Eating foods quickly because we feel guilty about eating them, doesn’t allow us to investigate and appreciate what that food tastes like. We are designed to enjoy foods so by eating quickly we sure are missing out on a big part of the human experience!

If we slow down and enjoy what we are eating we find that at first our food tastes really good but as we eat more of it, it begins to not taste the same as the first bite. Our senses are becoming saturated and what we are eating just isn’t as appealing to us anymore.

Eating without out first acknowledging whether we are hungry can also make it difficult to decide when to stop eating.

If you stop eating sugar suddenly, you experience withdrawal symptoms

There are whole websites dedicated to helping you swiftly identify sugar withdrawal symptoms, so you can diagnose that headache pronto!

If you are ‘quitting’ sugar by going on a fad diet, those headaches and weak feelings are probably your body’s way of telling you are aren’t getting enough food to sustain you. Even if you aren’t going on a fad diet, your morning doughnut or two, the chocolates you munch on in the afternoon, and a large milkshake or soft drink represents a significant number of calories and if you aren’t replacing them with an alternative food, your body is probably not going to be getting enough.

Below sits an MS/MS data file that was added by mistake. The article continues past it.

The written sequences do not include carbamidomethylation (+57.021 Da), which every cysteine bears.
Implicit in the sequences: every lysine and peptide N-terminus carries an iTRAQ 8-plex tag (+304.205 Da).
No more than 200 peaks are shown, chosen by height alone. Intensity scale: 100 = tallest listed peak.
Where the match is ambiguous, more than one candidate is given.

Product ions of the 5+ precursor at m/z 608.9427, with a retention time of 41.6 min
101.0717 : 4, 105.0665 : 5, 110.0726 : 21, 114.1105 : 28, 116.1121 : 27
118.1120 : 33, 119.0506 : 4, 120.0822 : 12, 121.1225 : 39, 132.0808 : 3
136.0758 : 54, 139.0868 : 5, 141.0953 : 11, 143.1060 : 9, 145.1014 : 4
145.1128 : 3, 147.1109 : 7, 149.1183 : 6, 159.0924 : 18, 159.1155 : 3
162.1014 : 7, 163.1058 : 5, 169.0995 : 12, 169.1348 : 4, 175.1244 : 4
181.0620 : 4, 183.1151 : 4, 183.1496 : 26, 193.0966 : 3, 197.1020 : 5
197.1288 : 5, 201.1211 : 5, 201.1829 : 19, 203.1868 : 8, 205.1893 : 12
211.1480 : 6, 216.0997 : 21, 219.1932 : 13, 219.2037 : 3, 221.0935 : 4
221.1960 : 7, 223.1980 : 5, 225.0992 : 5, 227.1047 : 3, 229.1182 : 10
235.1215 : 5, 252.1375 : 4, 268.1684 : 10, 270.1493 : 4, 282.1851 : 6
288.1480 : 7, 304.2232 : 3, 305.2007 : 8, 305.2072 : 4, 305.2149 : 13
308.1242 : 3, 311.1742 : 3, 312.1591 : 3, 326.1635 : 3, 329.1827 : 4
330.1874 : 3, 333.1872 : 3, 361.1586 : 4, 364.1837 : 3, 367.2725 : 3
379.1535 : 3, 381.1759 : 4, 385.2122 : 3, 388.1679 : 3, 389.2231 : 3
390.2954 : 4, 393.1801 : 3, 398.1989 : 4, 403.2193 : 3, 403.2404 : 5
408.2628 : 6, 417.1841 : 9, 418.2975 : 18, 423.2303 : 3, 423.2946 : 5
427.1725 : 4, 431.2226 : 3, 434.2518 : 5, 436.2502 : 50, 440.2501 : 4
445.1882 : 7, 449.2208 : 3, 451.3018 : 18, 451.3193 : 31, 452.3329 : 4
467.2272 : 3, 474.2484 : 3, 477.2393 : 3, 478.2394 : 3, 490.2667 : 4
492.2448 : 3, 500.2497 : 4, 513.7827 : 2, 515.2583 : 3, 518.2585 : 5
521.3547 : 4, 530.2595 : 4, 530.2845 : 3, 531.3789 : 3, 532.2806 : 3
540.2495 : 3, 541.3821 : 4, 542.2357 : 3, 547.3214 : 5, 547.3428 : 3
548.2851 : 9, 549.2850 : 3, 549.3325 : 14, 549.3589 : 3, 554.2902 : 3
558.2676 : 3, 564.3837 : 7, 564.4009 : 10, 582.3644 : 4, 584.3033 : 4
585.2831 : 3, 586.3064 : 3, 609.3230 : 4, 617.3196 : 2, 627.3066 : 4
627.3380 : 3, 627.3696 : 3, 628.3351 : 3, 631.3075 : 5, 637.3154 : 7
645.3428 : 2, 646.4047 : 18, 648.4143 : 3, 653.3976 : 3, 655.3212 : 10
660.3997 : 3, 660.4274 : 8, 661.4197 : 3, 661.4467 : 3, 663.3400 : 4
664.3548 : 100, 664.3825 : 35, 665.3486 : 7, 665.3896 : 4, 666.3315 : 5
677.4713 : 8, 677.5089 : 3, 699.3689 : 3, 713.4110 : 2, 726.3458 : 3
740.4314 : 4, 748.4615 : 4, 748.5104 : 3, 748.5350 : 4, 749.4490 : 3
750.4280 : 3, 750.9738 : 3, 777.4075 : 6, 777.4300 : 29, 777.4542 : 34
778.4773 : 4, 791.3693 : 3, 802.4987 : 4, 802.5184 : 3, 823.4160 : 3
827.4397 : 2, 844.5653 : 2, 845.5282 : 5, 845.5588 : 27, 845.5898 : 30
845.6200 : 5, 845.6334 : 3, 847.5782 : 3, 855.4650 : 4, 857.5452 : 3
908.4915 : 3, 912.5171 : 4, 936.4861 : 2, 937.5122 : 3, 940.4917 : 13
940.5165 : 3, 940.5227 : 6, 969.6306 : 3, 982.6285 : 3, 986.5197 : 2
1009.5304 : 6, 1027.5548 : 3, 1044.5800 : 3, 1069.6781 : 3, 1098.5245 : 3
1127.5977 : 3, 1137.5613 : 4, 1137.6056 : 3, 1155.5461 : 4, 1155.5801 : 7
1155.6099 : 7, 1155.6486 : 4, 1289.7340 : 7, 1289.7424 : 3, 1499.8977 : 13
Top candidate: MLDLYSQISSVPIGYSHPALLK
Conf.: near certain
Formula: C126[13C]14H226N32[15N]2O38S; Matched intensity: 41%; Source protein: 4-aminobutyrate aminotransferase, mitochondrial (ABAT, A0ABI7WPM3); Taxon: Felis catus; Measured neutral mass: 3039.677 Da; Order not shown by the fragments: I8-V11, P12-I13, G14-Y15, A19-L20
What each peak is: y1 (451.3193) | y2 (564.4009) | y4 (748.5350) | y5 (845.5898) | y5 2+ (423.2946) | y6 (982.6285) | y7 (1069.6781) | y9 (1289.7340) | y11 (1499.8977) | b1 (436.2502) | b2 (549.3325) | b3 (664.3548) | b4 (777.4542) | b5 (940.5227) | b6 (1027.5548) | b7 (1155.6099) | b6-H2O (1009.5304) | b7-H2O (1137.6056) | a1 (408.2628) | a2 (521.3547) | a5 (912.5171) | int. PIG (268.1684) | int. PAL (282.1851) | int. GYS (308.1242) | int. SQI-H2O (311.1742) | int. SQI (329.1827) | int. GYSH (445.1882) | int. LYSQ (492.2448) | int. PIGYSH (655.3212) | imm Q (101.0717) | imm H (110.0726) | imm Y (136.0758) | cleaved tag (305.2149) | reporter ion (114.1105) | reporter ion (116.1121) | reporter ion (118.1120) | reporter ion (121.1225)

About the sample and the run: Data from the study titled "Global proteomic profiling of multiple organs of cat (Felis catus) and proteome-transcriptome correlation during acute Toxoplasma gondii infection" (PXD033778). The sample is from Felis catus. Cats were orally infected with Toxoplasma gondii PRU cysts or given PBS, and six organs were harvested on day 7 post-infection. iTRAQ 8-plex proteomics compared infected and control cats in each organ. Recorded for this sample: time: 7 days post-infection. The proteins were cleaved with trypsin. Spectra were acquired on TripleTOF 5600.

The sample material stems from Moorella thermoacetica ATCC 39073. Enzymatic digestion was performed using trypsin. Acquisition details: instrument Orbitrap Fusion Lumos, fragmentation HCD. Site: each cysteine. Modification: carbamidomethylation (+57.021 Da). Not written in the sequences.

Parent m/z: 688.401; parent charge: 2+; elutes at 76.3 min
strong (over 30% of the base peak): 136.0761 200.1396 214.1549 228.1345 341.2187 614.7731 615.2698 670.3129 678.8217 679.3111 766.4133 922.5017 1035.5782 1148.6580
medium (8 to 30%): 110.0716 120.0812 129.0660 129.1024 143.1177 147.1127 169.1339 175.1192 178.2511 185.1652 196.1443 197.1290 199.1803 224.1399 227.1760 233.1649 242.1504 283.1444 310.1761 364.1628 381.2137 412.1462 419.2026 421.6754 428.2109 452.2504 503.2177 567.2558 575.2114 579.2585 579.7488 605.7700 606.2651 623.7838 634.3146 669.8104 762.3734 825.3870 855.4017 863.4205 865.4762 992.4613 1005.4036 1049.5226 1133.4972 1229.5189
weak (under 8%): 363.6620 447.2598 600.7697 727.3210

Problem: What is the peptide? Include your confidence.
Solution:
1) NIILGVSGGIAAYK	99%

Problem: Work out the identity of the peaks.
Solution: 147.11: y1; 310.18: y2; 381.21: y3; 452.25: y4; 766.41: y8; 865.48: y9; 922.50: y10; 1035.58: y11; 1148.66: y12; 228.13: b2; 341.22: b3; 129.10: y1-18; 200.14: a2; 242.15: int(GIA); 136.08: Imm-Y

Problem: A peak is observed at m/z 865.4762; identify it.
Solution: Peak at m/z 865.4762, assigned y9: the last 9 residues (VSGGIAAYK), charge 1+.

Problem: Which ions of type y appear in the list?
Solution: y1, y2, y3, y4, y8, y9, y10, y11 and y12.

So, are you addicted to sugar?

Probably not. Despite what the media might want you to believe, sugar is no poison and is not something you need to ‘quit.’ The evidence just isn’t there. Your addiction is more likely a result of being taught to use food to self soothe or a result of telling yourself certain foods are ‘bad’ and shouldn’t be eaten

Telling yourself that you are ‘addicted’ to sugar is a disempowering and self-fulfilling thought. Remind yourself that there really is no such thing as ‘good’ and ‘bad’ foods and that it is truly okay to eat a cookie if you feel like it. You are in control of your food choices.